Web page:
SB9385 — Amends alcohol beverage control law to allow a restaurant located within 200 feet of a school to serve alcohol.
HB768 — The 2022 ABC Omnibus, decreases regulations on bar owners and expands the freedom of alcohol sales and transportations. Eliminates the $1 membership requirement for people at visiting private bars.
SB762 — North Carolina Farm Act of 2022.
HB629 — Increases microdistillery production limits and allows spirituous liquor tasting samples at agency stores free of charge.
SB102 — Modifies Ohio’s liquor laws. Eases restrictions on local homebrewers and fermenters, exempting them from certain liquor law permits. Allows homebrewers to make beer or wine without a liquor permit, serving it on private property for personal consumption. Homebrewers cannot sell homemade beer or wine. Permits a person under the age of 18 to handle beer and liquor at a hotel, bar or restaurant. Eliminates provision that more than 30% of a restaurant gift card could not be used to purchase alcohol. Authorizes a retail liquor permit holder to sell beer or liquor on Sunday. Allows charitable or political organizations to give away beer or liquor as a prize at a raffle or auction.
SB269 — Allows a mixed-beverage licensee selling wine, beer or cocktails to-go to provide a different price than they do for drinks that are served on premises.
SB757 — Allows for small brewer and small farm wineries to deliver alcohol.
HB1615 — Allows breweries to sell malt or brewers beverages to non-licensees and licensees that also sell malt or brewers beverages. Allows all liquor license holders to offer amplified sound in their establishment (previously only allowed for wineries).
HB7095 — Part of the “Take It Outside” campaign, allows restaurants to continue approved outdoor dining, which was originally approved only for the pandemic. Extends moratorium on municipal enforcement of outdoor dining requirements.
HB7209 — Eliminates sunset date on the law that allowed takeout drinks. The new law now permanently allows Class B liquor license holders and brewpubs to sell distilled spirits with takeout orders.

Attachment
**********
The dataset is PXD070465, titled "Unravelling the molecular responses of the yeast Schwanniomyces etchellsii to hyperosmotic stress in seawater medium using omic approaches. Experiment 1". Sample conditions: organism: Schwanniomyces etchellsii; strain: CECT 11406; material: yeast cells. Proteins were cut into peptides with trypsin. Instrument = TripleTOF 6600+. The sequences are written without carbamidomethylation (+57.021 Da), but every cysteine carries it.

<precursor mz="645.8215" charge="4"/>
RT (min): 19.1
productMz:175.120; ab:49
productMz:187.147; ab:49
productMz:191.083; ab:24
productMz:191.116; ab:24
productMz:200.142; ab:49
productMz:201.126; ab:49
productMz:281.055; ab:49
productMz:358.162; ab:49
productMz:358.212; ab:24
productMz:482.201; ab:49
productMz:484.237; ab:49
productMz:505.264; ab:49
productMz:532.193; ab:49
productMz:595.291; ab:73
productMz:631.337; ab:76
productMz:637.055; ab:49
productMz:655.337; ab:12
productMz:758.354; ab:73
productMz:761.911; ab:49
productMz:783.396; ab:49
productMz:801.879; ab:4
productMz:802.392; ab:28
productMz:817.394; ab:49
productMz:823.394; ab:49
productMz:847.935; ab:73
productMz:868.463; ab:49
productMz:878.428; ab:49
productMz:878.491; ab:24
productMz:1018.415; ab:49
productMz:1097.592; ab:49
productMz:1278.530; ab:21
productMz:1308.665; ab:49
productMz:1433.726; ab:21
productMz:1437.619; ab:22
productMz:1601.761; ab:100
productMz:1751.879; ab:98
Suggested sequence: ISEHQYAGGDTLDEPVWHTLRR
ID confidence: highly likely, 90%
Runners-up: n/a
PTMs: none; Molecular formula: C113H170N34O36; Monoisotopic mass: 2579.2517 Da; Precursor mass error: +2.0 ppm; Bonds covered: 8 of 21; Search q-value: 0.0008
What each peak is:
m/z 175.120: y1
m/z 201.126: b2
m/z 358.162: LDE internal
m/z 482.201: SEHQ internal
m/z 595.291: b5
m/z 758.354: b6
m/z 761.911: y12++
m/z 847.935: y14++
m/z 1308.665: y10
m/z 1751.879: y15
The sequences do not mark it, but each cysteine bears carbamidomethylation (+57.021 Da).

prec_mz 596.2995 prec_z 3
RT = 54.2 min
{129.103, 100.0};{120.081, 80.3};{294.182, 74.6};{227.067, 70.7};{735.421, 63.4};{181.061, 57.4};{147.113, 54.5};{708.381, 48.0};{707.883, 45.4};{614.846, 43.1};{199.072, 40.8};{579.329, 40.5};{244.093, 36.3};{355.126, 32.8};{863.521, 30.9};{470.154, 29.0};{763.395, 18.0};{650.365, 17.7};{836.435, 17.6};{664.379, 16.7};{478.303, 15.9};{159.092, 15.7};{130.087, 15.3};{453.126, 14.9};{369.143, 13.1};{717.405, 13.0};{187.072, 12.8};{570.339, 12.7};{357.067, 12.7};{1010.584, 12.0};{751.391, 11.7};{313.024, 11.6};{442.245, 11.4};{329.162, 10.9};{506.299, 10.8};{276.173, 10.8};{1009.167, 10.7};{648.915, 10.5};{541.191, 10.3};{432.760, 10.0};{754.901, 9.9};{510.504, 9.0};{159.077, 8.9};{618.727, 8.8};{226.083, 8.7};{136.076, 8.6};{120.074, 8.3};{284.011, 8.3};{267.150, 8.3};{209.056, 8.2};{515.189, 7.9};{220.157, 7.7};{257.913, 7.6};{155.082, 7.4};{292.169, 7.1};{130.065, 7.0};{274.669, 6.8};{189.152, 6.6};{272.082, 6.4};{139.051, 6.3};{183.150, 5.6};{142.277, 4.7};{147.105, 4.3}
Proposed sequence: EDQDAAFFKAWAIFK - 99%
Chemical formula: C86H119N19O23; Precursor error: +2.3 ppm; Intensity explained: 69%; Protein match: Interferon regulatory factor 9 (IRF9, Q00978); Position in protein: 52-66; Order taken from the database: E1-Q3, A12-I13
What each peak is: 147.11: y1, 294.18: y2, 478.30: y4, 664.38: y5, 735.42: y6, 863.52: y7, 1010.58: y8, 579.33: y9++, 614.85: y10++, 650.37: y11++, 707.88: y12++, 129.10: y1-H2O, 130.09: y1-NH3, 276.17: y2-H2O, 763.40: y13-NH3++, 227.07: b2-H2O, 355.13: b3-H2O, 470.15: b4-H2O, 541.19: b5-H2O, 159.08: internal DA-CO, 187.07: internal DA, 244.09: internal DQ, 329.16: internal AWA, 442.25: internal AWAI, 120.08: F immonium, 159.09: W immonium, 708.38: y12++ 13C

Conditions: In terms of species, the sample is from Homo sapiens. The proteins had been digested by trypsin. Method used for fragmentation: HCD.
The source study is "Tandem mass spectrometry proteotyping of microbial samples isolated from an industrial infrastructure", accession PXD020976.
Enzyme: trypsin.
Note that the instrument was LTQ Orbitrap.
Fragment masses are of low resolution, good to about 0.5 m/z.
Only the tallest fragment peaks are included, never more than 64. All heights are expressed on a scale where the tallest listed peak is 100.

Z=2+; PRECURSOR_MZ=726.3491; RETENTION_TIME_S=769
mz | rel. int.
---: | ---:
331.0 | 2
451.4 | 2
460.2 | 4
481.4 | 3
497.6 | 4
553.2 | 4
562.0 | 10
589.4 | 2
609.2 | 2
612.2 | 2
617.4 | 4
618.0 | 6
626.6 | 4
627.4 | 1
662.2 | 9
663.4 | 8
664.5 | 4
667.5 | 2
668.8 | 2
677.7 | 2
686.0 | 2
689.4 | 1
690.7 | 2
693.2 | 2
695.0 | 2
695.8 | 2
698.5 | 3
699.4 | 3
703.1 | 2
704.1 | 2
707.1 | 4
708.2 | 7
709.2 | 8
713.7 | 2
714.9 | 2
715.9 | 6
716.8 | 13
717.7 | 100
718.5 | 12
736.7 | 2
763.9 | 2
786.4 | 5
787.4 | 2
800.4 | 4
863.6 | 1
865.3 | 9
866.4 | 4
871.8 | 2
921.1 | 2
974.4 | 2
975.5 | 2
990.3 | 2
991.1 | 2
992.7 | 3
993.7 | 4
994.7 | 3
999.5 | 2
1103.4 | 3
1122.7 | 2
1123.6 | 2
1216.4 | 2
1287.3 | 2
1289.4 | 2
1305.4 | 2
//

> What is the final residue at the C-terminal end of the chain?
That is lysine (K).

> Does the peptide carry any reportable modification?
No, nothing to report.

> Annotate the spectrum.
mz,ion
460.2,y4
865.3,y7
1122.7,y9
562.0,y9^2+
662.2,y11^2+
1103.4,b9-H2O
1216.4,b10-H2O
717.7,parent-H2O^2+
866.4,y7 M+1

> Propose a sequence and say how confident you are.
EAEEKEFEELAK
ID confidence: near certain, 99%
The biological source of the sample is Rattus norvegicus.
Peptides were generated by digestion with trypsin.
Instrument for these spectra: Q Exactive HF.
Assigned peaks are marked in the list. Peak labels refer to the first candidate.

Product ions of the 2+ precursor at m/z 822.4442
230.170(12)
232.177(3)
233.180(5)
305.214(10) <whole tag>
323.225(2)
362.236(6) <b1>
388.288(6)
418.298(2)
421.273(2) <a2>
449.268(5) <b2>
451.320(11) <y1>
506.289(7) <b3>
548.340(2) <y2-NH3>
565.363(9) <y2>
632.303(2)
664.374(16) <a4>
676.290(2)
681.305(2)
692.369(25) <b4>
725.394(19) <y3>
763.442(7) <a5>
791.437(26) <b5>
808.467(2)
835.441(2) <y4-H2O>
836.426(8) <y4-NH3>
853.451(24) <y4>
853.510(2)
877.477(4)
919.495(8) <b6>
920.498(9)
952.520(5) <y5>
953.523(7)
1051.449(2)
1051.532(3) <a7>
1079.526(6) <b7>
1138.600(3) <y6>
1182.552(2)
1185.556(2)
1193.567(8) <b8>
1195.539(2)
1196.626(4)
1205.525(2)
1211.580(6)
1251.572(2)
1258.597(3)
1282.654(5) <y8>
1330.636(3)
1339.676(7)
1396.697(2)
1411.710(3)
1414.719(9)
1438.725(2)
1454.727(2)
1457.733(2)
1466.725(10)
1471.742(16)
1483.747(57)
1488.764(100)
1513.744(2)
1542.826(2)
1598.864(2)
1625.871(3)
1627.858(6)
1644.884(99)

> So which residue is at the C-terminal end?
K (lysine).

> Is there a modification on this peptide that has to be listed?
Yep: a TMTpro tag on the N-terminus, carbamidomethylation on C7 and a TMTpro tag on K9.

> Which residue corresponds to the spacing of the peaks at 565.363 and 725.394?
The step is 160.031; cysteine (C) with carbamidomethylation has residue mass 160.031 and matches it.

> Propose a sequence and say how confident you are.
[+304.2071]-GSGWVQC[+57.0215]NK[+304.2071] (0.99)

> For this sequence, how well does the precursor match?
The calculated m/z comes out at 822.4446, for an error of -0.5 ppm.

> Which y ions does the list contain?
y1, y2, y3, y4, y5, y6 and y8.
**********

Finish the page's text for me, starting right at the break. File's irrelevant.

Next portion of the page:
HB7438 — The Toxic Packaging Reduction Act, prohibits food packaging with PFAS intentionally added in any amount from being manufactured, knowingly sold or distributed in Rhode Island, as of Jan. 1, 2024.
HB1322 — Expands definition of cottage food to include all shelf-stable foods, and even some foods requiring refrigeration, provided the seller completes regular food-safety training. Cottage food producers will still be required to label items with a product name, the name of the producer and a disclaimer that it wasn’t produced in a commercial kitchen.
SB101 — Allows any person 19 years or older, who is certified by a nationally recognized alcohol management program, to draw, pour, mix, serve and sell alcoholic beverages if the licensee is at least 21 years of age and on the premise when the alcohol is being served.
SB188 — Allows for unlicensed businesses to store alcoholic beverages.
HB1688 — Creates a common carrier license to be issued by the alcoholic beverage commission to a person or corporation that transports alcoholic beverages for a fee.
SB693 — Enacts the Tennessee Food Freedom Act, specifying circumstances when persons may sell certain homemade food products. Allows people to sell shelf-stable food products without a license, as long as they don’t require temperature control.
SB2270 — Authorizes a special occasion license to designate an area in which liquor-by-the-drink licensees may sell alcoholic beverages and beer to patrons who may consume the alcoholic beverages and beer anywhere in the designated area. Authorizes a festival operator licensee to provide a list of the liquor-by-the-drink licensees that will sell alcoholic beverages and beer to patrons in the designated area of the festival.
HB142 — Allows wild game to be donated to food banks and charitable organizations.
HB426 — Creates a third-party delivery license that authorizes the licensee to deliver alcoholic beverages purchased by consumers from other retail licensees.
HB837 — Requires any food manufacturer, food storage warehouse, and retail food establishment to obtain a permit from the Commissioner of Agriculture and Consumer Services prior to operating.
HB1336 — Convenes a working group from representatives of the state’s alcoholic beverage control authority, Virginia Wineries Association, the Virginia Wine Wholesalers Association, the Virginia Beer Wholesalers Association, and the Virginia Craft Brewers Guild and other relevant stakeholders to address various needs, including evaluating the number of barrels of beer allowed under a license and reviewing distributing through the Virginia Winery Distribution Company.
SB146 — Guarantees that State Board of Health regulations should not require an establishment that only sells prepared foods to have a certified food protection manager on site during all hours of operation.
SB315 — Increases the amount of alcoholic beverages that can be transported through the state from one gallon to three gallons.
SB519 — Authorizes sale and service of alcoholic beverages for casinos.
HB1145 — Allows non-wood, renewable fiber in 2 recycled content paper carryout bags.
HB1359 — In light of the ongoing Covid-19 pandemic, reduces liquor licensing fees temporarily.
SB5619 — Conserves and restores kelp forests and eelgrass meadows in Washington State.